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MINUSCA chief to Security Council: Decade-long cycle of conflict can be broken

Valentine Rugwabiza head of the UN peacekeeping mission in the country (MINUSCA) briefed ambassadors on important progress which has been made in the implementation of a key 2019 peace agreement between the Government and armed groups.

She emphasized the significance of the dissolution following “active engagements” by the Government in April, of two armed groups and three other militant factions – all signatories to the agreement.

However, for the development to produce real dividends, she underscored that the former combatants needed to be rapidly disarmed and reintegrated back into civil society.

She called on the CARs partners to provide additional support to enable this to happen. 

Constitutional referendum, local elections

The MINISCA chief welcomed the earlier announcement by President of the CAR to hold a referendum on a new constitution on 30 July.

However, she expressed regret that this nationwide initiative has resulted in a temporary suspension of preparations for local elections, which are much needed to empower communities across the country and to facilitate the decentralization of the peace process.

The MINUSCA chief also highlighted her joint visit with the Prime Minister of CAR to Sam Ouandja, near the Sudanese border, which has been under the control of armed groups for decades.

‘Ongoing transformation’

Coordinated action by national defence and security forces supported by the Mission, has allowed to re-establish State authority there. Humanitarian and development assistance has also resumed.  

“The ongoing transformation in Sam Ouandja shows that it is possible to break decade-long cycles of conflicts and re-establish State authority even in regions which have known limited or no state presence,” believes MINUSCA chief.

Ms. Rugwabiza warned ambassadors that there were increasing tensions and a rapidly deteriorating security situation at the country’s borders with Chad, South Sudan and Sudan, following the ongoing military power struggle which erupted in Khartoum in April.

CAR now faces an influx of refugees and returnees in urgent need of protection and assistance.

She said landmines and other munitions also continue to pose a significant threat to civilians, peacekeepers, and humanitarian actors in the country. The Mission is continuing to tackle the deadly threat.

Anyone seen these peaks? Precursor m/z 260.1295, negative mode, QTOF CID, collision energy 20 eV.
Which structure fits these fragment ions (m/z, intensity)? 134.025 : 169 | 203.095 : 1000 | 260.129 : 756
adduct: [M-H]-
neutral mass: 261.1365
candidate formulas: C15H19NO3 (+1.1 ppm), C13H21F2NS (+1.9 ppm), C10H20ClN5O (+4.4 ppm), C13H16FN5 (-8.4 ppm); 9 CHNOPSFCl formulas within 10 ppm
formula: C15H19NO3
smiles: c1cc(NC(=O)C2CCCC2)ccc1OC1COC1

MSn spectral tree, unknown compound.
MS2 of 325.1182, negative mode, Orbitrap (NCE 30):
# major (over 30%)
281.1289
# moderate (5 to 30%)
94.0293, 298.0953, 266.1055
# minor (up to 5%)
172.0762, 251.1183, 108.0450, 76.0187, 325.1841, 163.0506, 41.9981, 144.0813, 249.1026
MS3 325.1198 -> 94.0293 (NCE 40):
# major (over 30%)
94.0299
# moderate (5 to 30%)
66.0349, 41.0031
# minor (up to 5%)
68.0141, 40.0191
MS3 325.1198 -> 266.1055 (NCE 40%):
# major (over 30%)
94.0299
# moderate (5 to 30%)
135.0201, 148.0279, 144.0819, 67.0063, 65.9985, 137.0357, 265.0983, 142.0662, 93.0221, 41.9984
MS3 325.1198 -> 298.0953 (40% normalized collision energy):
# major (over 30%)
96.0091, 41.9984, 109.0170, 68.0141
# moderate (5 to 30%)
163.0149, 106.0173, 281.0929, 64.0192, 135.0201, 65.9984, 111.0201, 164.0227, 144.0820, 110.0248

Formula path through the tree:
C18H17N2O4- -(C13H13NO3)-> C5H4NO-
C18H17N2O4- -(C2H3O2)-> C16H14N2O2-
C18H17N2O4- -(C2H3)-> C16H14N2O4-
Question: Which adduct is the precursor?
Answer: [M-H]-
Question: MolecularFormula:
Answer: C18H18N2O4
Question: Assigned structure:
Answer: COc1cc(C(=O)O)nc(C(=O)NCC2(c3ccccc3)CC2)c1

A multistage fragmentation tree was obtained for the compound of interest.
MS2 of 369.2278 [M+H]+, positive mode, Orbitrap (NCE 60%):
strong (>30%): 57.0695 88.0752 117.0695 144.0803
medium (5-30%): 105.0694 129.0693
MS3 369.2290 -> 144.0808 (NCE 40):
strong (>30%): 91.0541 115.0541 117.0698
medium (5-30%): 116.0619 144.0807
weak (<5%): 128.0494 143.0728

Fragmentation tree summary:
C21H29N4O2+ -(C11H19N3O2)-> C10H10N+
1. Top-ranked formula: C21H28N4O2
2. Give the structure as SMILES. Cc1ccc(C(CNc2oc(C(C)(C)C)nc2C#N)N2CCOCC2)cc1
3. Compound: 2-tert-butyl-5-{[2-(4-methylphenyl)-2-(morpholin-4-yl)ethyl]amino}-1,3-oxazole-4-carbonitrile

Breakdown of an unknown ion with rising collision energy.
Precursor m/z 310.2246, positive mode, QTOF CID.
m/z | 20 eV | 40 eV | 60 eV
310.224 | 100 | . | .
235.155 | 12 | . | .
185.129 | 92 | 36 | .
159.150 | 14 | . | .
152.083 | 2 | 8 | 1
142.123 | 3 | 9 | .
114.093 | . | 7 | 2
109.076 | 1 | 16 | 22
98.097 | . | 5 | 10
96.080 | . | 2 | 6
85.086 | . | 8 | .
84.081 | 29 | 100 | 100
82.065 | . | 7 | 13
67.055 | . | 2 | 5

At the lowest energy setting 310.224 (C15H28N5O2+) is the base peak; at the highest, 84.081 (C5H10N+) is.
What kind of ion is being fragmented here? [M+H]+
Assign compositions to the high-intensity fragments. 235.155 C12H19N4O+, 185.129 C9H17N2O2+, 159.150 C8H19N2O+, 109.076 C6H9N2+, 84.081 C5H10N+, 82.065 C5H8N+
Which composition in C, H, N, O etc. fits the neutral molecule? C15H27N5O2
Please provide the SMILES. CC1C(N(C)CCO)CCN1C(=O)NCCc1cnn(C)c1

Zero tolerance

Human rights violations continue to cause serious concern, too. The UN presence in CAR continues to encourage the authorities to initiate independent and transparent investigations into violations, abuses and breaches of international humanitarian law by all parties to the conflict. 

Valentine Rugwabiza reiterated that the Mission itself is sticking closely to the Secretary-General’s zero tolerance policy on human rights violations, including sexual misconduct.

On 9 June, the UN announced the repatriation of a unit of 60 military personnel from MINUSCA over serious allegations of sexual exploitation and abuse against some members. The Mission, stipulated its chief, “will spare no effort to prevent new cases and ensure that all uniformed and civilian personnel honour the Secretary-General’s zero tolerance policy including by enhancing preventive and response measures.” 

Role of women 

The head of UN Women, Sima Bahous, also briefed ambassadors on conditions facing women across the country, commending national laws in place which protect women’s rights.

As an example, she highlighted the law stipulating all decision making bodies must have a quota of at least 35 per cent women, which is in effect until 2027. But, she regretted, “it is their inadequate implementation, enforcement, or funding, that is failing the women of the Central African Republic.” 

The years of conflict and humanitarian crisis have exacerbated many issues that affect women and girls  limiting their ability to participate ‘fully, equally and meaningfully’ in their communities, said Ms. Bahous.

She said during the coming referendum and elections, it was important for women activists to be allowed to speak their mind freely, while women’s organizations should have the resources they need to bolster peace and social cohesion in their communities.

Women candidates should be allowed to run for office without threats and harassment, she stressed.

She called on the international partners to work together with the government and civil society in the country to ensure those “upcoming milestones contribute to peace rather than risk further instability.”  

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